For now, and likely forever, there is no way to integrate Google’s notes, email, maps, and other services. Maybe Microsoft will be more flexible with time or perhaps there’s some hard limitation in the API that limits Cortana to only Microsoft services, much like Apple’s Siri. Only time will tell if Cortana is a genuinely useful bit of future-tech or a flimsy selling point that just looks cool.


There’s a lot more to dissect in Windows 10, but I love what I’ve seen so far. Windows 10 does much of what I want, brings things I didn’t expect to the table, and has given my desktop PC a fresh coat of virtual paint. If you’re a Windows 7 or Windows 8 user, I strongly encourage you to use Microsoft’s generous free upgrade on July 29th. It’s too good to pass up.

Next time, I’ll go over the Task View feature, Microsoft’s take on OSX’s Mission Control, but with fancy virtual desktop integration. I’ll also go over some of the new featured laden apps, like the totally useful screen capping Xbox app, and the totally not Internet Explorer replacement, Edge. We might even find some time to compare and contrast these features against Windows 10 main competitor, OSX Yosemite.

poindexter proudly services hampden baltimore and surrounding areas

Hello Hampden!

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And goodbye Iowa. Goodbye to your life threatening winters, adorable bunny epidemic, and constant wind. Hello Charm City! Hello crabcakes and Berger Cookies,  Honfest and Natty Boh!

A very special hello to the Village of Hampden, home of Baltimore’s Best breakfast and cheese shops, ice cream and sandwiches. With so many excellent restaurant and boutiques, it’s easy to see what makes Hampden so special. Is it this awesome bookstore? Maybe it’s the unique selection of oddities? Yes and so much more than that. Hampden is what you get when a community bands together to really build something special, when people care and are given a chance to excel at doing something new, something different. You won’t find a Gap or a Geek Squad here. In a way, Hampden feels like a small, tight knit town, despite being smack inside of Maryland’s largest city.

Hi Hampden. It’s going to be great getting to know you. We’re excited to help in whatever way we can to make this community even stronger. We especially love the bikeways, parks, and dog friendly attitude. If you ever see us out and about, know that my dog, Eden, is friendly, but a giant wimp. She’s great at making everything super awkward and bad at making new friends. You can usually find me in Wyman Park trying to teach Eden that not all dog toys are hers and that other dogs like to play, too. Cheers!

poindexter answers your question of the day

Can You Have too Many Android Apps Installed?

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can i have too many apps installed on my android phone

If you’re using a phone or tablet powered by Google’s open source Android software, chances are you’ve probably asked yourself this question. Google’s Play Store offers users thousands upon thousands of free or low cost software and media, making it tempting to fill up even the highest capacity device with all kinds of goodies. Not to mention all of those high-res vacation photos you took. So many gigabytes, but never enough.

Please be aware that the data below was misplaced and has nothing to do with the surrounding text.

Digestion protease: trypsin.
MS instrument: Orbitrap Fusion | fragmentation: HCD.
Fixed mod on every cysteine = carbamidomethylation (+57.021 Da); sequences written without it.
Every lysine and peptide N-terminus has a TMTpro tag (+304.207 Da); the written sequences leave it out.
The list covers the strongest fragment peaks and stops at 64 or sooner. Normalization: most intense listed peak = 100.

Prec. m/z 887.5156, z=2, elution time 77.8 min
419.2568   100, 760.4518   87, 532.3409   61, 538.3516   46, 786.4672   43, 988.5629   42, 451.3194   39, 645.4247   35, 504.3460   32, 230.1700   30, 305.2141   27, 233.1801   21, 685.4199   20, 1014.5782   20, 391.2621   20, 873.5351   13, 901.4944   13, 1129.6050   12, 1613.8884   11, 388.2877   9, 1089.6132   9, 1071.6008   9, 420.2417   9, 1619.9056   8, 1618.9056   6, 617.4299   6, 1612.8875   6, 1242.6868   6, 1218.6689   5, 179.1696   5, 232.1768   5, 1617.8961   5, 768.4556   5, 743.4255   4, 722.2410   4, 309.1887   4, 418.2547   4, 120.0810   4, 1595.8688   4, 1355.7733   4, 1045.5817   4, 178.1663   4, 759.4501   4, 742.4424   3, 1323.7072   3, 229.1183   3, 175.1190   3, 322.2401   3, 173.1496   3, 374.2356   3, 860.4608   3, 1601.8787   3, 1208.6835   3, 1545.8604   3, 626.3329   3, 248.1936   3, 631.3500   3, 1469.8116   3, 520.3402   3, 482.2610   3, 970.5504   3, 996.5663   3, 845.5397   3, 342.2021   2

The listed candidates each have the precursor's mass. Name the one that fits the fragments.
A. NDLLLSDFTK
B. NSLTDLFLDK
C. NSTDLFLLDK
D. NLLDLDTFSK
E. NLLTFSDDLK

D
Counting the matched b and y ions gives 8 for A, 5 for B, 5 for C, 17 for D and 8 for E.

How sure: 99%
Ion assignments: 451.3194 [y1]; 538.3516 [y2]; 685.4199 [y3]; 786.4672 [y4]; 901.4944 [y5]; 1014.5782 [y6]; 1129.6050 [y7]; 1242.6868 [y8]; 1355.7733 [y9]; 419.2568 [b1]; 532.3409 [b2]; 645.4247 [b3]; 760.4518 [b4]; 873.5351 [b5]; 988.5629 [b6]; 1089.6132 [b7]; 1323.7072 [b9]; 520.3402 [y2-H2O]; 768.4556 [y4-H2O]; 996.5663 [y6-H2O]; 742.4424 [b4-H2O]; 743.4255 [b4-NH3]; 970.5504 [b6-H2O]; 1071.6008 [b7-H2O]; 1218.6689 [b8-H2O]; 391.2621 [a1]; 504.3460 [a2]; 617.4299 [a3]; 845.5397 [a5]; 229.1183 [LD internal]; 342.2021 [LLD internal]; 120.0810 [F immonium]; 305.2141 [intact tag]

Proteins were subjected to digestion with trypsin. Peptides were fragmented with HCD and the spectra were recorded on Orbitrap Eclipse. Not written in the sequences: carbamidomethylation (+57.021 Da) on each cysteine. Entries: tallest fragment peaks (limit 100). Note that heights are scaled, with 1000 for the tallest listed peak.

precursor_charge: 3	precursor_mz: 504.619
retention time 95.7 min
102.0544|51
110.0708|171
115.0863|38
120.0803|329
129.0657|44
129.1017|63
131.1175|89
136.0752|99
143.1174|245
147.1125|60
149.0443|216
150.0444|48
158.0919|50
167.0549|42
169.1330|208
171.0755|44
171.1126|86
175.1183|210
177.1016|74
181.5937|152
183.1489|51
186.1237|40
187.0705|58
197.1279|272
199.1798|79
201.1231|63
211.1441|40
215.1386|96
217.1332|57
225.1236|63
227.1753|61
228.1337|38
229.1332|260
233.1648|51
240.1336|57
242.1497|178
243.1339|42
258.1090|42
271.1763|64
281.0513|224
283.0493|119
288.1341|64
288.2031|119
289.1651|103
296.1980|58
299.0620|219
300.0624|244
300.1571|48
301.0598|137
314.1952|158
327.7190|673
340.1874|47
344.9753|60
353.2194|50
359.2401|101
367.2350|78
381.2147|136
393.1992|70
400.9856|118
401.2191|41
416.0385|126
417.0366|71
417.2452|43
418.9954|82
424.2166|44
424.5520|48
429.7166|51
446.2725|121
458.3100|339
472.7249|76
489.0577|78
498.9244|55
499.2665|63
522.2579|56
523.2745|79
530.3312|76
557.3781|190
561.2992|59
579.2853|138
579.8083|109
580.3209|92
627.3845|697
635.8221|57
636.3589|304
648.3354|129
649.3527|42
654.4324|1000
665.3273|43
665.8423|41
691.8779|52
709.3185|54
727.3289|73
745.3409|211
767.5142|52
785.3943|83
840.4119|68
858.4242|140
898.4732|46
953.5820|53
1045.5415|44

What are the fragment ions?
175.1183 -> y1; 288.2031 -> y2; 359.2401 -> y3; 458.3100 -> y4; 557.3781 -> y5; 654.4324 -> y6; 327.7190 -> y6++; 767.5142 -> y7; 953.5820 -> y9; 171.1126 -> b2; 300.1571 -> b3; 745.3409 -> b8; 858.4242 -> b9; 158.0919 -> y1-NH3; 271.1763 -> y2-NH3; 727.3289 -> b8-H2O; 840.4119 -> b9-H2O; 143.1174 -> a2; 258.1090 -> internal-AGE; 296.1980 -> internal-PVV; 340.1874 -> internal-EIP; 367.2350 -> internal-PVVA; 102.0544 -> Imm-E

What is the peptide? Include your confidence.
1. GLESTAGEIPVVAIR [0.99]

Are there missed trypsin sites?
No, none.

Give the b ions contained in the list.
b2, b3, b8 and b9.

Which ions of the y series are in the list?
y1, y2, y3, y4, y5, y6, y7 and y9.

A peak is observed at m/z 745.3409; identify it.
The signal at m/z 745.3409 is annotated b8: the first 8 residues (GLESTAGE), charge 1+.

Whether or not you have too many apps installed comes down to how those apps are using up your device’s memory. Like any computer, Android devices need two kinds of memory to function: RAM or random access memory, for short term storage, and flash memory, for long term storage.  RAM is much faster than flash, but smaller in size and needs a constant source of electricity. Cut the power and everything in RAM vanishes. Unlike media (photos, movies, and music), apps gobble up some portion of RAM, not just the long term flash storage. This is because apps and other programs need to load some of their code into RAM to run smoothly, and with RAM being on smaller side, that puts a limit on how many apps you can run at any given time. If you try to run too much at once, apps will struggle for resources, elbowing out system processes and other programs. If resources get too limited, system sluggishness and instability can result, making the user experience a painfully frustrating one.

Some apps only run when you want them to; others run in the background, possibly without you realizing it, secretly eating up precious resources (including battery).  If you worry that you have too many apps, it probably means you suspect or have experienced some system instability or other performance issue. The first step is acknowledging the problem. The next step is to figure out whether your performance troubles are the result of a resource issue or something murkier.

First, reboot your device. Next, access Settings, then scroll down to and open App Manager. Swipe to the right until you arrive at the Running tab. If you’re running Android Lollipop (v5), you’ll see a nice summation of your running apps and the impact they have on RAM. If there is any app running that you no longer need, make note of it and uninstall it later.

Note that Android Lollipop smartly manages your RAM and will always use as much as it can for better performance and stability. Unused RAM is wasted RAM. Your RAM usage will always be 50% or higher, since Android will reserve space for future and current needs. What we want to investigate is a chronic excess of RAM use, 75% or higher, and the programs that contribute to this. Remove any programs you don’t need or can live without. Some apps are notorious for bogging down device performance and chewing up battery (I’m looking at you, Facebook…). Others are just poorly written and not well optimized.